Question from James:
Hey thanks for reading this. If evolution is survival of the fittest then why was Hitler considered evil? If he could overcome the Jews then Germans must be better then Jews. In fact racism shouldn’t be a bad thing if you truly believe your race is better. Also why does it matter is animals go extinct? I get cows and animals we use, but who cares about obscure fish and bugs?
Answer by SmartLX:
Your initial question about Hitler is like asking, “If the atomic number of boron is 5, why did two different actors play Darrin on Bewitched?” The first part is true and so is the second, but the two are unrelated.
Evolution is an explanation of what has happened, over the entire history of life on earth, to change it from a single population of similar single-celled organisms to the vast complexity and diversity we see today. “Survival of the fittest” is still an apt simplification, because at all times those organisms which are more fit for survival and procreation are the ones that pass on the most genes. Some kill members of their own species to get along, some don’t have to. Even Darwin thought it was pretty brutal, writing that “nature is red in tooth and claw,” but human morality is difficult or impossible to apply to non-human animals. They’re just doing what their instincts tell them.
Evil on the other hand is a label we apply to actions and people who go against our morals and ethics. Hitler’s genocide violates the morality of such a huge majority of us that society as a whole can label him evil without fear of being challenged. That the act was intended to benefit Hitler’s chosen race does not make it good or ambiguous just because this sounds vaguely evolutionary, because there is no morality to evolution. Evolution is just what happened, take it or leave it, and our morals as applied to Hitler come from other sources.
The Holocaust comparison fails on other levels. Here are two.
– Despite the claims of Nazi propaganda which tried to dehumanise the Jews, the Holocaust boils down to a single species attacking itself en masse, which isn’t good for any population. So does any act of ethnic cleansing, which is why racism is unsupportable by evolutionary theory. If anything the Holocaust could be seen as an act of “social Darwinism“, which borrows the terminology of evolution but has little in common with it.
– The six million Jews were murdered in an act of artificial selection, not natural selection. Evolution has no will and no goals, but Hitler decided those Jews should die. This deliberate culling has far more in common with techniques that have been used in animal breeding for centuries, long before Darwin.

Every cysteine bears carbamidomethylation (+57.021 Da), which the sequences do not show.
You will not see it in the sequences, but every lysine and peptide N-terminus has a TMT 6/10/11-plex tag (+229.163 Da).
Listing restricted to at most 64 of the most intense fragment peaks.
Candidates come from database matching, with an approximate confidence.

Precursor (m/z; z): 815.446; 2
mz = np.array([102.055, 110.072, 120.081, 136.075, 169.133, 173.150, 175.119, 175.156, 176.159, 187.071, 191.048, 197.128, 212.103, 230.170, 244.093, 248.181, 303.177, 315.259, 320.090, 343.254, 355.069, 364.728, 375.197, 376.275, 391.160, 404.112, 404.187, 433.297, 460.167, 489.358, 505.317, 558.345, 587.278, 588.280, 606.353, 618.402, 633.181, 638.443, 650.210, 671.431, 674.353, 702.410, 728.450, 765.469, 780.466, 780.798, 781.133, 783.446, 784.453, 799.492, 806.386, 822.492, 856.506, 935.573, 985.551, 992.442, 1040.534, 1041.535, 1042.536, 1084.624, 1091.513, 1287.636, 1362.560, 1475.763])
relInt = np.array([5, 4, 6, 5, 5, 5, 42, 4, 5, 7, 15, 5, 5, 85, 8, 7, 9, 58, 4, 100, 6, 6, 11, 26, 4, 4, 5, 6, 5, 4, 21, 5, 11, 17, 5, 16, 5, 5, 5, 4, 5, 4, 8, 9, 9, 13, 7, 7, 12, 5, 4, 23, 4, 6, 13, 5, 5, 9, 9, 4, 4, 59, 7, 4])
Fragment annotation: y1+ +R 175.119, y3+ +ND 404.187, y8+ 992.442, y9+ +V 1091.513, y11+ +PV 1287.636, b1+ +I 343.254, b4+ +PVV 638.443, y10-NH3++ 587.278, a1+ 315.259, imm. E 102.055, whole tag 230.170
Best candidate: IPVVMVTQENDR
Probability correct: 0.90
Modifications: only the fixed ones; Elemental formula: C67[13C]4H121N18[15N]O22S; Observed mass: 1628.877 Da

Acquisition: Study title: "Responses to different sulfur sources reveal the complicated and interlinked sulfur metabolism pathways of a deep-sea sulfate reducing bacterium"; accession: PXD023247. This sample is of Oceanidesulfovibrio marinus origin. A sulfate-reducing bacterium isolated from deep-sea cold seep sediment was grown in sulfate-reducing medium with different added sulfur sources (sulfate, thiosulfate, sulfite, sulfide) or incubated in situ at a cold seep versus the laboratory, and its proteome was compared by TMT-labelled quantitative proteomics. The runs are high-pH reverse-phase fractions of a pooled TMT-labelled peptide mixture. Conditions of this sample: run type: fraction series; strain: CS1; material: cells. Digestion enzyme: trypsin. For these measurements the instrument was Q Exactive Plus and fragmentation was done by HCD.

Moving on, we actually don’t care very much about fish and bugs, do we? The former we catch live, kill painfully and eat with relish, and the latter we crush on our forearms without a second thought. Fish and insects are alien to us, so it’s hard to empathise with them – especially the insects, as we can’t really look them in the eyes. Once you get to mammals like cows and pigs, we’re still happy to eat them but we start to care whether they are treated humanely on the farm and in the abbatoir. We perceive cats, dogs, apes and monkeys as so like us in behaviour and attitude that most of us wouldn’t even consider killing one, let alone eating it. This empathy is where we get the urge to protect animals and treat them well, rather than some platitude about them all being “God’s creatures”, but there is a sliding scale of how strongly it applies.
That wasn’t really your point though. If you want an evolutionary rationale of why we should prevent obscure species from going extinct, animals that wipe out other animals or plants completely usually do themselves a terrible disservice in terms of survival. They deprive themselves of a food source, or a crucial nutrient is lost which leaves them susceptible to disease, or they allow a new poisonous species to flourish, or they put themselves at war with some other animal that was dependent on the late species. All of the above might apply to us, but additionally human science and medicine might have all sorts of uses for species of any type. Finally, although we can’t muster much empathy for alien-like species while they suck our blood or whatever, the fact that they’re just trying to survive too does engender a broad sense of solidarity with all living things.
Question from James: